Help Gramma Don’t Tell Mom jail/accident Send Cash

If you’re 70 or older there is an increasing chance that you have or will be called by a grandchild in trouble. Only this is not your grandchild, and you are the one in trouble. This phone scam has been around for a while, and the biggest bucks swindled by these scammers are sourced from seniors 70 and older.

The identity scam generally yields a loss to the person who answers the phone an average of $462 in general, without regard to age, but when you separate out the victims who are 70 years and older, they are bilked for a surprising average of $9,000 as fake grandchildren are pulling on their heartstrings begging for help. Components include,

“Help Gramma, I Need Your Help”

The faux grandchild will call the elder victim and claim that they are in the most difficult circumstance, a potentially compromising situation that if it were to become public knowledge, might reflect poorly on the family. Grandparents are often sensitive to these unforeseen challenges and are willing to offer assistance discretely.

“Don’t Tell Mom”

Of course, there is the need for secrecy. If anyone else in the family were to find out, they would be devastated. This is an important part of the scheme because if the victim of elder financial fraud were to tell anyone, they might give them the head’s up that this is probably a scam. Or they might know that the grandchild is not actually in Dayton, Ohio at the time.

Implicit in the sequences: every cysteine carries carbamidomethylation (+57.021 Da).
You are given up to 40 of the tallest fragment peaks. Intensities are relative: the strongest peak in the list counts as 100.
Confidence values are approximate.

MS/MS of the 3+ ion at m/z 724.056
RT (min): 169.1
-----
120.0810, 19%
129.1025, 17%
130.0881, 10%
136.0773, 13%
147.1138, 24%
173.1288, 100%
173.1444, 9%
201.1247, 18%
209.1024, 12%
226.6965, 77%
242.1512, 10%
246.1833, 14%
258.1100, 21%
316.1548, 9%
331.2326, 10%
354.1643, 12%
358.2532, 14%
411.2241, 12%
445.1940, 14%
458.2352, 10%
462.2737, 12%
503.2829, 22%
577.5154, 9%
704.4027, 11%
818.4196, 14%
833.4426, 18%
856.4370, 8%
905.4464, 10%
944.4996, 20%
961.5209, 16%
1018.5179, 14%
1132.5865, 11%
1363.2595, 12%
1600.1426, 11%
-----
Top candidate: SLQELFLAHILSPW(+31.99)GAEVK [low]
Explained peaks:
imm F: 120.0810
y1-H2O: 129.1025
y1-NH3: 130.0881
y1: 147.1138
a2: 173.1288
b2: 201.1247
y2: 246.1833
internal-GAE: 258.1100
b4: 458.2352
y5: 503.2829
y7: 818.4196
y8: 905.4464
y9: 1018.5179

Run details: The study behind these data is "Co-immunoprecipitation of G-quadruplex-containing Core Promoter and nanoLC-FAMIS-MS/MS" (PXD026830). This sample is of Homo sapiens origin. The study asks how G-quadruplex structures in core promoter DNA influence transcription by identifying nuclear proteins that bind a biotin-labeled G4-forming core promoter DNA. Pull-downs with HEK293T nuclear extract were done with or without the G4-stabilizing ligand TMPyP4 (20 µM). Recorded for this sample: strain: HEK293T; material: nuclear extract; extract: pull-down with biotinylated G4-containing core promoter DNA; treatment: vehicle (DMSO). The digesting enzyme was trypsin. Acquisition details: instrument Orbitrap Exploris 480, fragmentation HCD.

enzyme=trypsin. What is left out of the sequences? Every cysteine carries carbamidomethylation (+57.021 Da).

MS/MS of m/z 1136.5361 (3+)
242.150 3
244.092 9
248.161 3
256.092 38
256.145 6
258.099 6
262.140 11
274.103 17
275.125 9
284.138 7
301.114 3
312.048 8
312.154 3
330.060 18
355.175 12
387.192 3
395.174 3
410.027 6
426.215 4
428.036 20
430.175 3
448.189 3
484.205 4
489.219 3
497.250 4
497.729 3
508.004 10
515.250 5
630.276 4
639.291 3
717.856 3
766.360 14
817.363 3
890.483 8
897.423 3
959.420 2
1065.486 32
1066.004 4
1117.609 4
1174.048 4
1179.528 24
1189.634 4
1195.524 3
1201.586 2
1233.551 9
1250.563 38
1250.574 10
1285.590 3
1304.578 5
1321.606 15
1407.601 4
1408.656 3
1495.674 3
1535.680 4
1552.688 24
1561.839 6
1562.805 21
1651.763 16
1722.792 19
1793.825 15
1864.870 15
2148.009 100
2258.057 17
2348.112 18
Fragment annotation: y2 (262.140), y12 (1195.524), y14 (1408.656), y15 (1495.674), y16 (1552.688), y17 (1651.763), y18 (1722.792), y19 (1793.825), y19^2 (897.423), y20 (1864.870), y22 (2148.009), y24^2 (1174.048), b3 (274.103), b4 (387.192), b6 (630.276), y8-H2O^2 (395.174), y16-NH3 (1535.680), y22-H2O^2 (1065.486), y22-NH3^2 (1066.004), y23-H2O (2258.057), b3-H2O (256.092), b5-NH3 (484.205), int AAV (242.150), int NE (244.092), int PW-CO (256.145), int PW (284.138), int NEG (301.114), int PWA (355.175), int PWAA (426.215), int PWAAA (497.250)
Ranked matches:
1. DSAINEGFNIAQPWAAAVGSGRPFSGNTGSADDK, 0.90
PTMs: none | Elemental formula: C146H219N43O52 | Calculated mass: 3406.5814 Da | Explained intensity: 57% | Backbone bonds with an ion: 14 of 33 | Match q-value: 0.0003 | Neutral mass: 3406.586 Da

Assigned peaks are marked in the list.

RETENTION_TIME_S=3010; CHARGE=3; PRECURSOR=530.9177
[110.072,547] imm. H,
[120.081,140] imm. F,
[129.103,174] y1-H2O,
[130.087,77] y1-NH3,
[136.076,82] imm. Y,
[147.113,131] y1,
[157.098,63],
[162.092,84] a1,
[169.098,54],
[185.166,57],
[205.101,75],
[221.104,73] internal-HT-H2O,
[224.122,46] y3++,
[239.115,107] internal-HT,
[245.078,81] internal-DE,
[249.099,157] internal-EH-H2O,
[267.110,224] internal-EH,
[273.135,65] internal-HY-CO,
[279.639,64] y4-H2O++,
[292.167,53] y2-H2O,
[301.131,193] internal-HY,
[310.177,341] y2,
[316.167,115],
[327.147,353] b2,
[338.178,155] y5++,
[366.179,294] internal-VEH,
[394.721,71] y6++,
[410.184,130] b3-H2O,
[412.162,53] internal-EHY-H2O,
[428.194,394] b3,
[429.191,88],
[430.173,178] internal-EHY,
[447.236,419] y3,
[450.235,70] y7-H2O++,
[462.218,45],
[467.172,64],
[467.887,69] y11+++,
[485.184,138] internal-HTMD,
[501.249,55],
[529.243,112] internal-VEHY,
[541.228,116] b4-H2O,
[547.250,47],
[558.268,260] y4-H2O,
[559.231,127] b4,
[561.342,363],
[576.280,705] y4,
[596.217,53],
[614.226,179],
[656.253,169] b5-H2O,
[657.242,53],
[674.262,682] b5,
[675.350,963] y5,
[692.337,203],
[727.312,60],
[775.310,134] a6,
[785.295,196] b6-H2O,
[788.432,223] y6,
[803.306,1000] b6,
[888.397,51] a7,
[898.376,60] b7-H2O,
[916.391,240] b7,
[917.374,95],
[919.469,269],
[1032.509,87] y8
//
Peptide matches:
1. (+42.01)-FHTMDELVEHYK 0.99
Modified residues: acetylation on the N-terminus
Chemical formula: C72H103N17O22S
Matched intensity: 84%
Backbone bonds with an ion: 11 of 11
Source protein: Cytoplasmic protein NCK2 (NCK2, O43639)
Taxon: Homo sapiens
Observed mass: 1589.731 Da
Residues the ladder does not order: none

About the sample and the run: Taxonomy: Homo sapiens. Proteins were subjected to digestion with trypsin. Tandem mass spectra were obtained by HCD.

The criminal caller usually reports that they are restrained by some legal scenario, like being held in jail, or potentially facing criminal charges. Another popular alternative includes being in an uninsured accident and potentially facing challenges or charges. The understanding sensitive senior victim compassionately responds with something like, “Oh, dear, is there anything I can do to help”

Send Cash

As a matter of fact, there is a way that the grandparent can help this criminal out. All these problems can be instantly dealt with by inserting cash into the circumstance. And here’s where the elder financial abuse becomes criminal. And the elder mark will have to send cash dollars via mail, usually stuffed into the pages of a magazine, to an address that the victim would not recognize.

More Cash Less Risk Crime

This approach designed to scam senior citizens is a variation of the family and friend imposter scam that’s been circulating for years. As you can see, it is much more profitable for the scammer to target the elderly. Plus, the elderly are less likely to report the crime as they could be labeled as a vulnerable adult and potentially lose some of their independence.